Comedian Ben Stiller claims that his prostate cancer diagnosis is no laughing matter. The 48-year-old recently said that having a prostate-specific antigen (PSA) test caught the disease early and saved his life. He urged other men to get tested, starting with a baseline assessment while in their 40s.
But experts are divided on whether PSA testing should be universal. Some prominent urologists advocate for testing, citing Stiller's strategy of a midlife baseline as a good idea. Others, including Otis Brawley, MD, an oncologist who is chief medical officer of the American Cancer Society, highlight the test's potential pros and cons.
"Many men will have a PSA test, will eventually be diagnosed with cancer, and will believe the screening was lifesaving," Dr Brawley wrote in a short essay posted on the ACS website the same day Stiller revealed his diagnosis. "On the other hand, even with careful screening, some men will die of an aggressive cancer."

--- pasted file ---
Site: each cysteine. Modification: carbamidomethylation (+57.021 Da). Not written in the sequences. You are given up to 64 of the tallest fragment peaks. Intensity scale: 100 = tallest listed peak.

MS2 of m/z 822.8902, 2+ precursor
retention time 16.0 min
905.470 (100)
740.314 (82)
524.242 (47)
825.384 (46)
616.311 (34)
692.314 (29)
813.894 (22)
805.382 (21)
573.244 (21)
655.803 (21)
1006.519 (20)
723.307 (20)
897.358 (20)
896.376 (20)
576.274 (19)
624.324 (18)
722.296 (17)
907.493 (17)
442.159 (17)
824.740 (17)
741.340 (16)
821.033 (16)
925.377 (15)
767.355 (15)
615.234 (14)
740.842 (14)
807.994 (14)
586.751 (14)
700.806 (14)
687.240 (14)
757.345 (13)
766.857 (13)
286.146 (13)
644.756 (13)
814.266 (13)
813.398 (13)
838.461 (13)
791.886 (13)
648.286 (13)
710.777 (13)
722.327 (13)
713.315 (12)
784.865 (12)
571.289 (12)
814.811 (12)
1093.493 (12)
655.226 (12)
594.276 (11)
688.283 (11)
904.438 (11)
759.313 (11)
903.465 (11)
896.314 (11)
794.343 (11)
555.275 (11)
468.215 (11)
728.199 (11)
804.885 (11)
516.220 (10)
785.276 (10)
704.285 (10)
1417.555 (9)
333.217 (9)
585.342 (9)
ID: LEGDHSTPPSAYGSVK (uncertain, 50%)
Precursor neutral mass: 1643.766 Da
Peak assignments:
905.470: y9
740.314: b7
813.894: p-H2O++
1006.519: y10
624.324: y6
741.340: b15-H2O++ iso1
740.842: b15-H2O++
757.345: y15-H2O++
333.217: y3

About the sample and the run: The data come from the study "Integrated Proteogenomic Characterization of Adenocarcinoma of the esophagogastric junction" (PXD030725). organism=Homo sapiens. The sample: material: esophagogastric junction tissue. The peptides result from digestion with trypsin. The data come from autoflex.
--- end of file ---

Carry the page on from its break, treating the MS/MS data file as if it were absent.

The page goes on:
Dr Brawley pointed out that no major health group recommends all men be screened. "The PSA test can be useful, but it is not perfect, not by a long shot," he wrote.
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Cite this: Should More Men Undergo PSA Testing? - Medscape - Nov 03, 2016.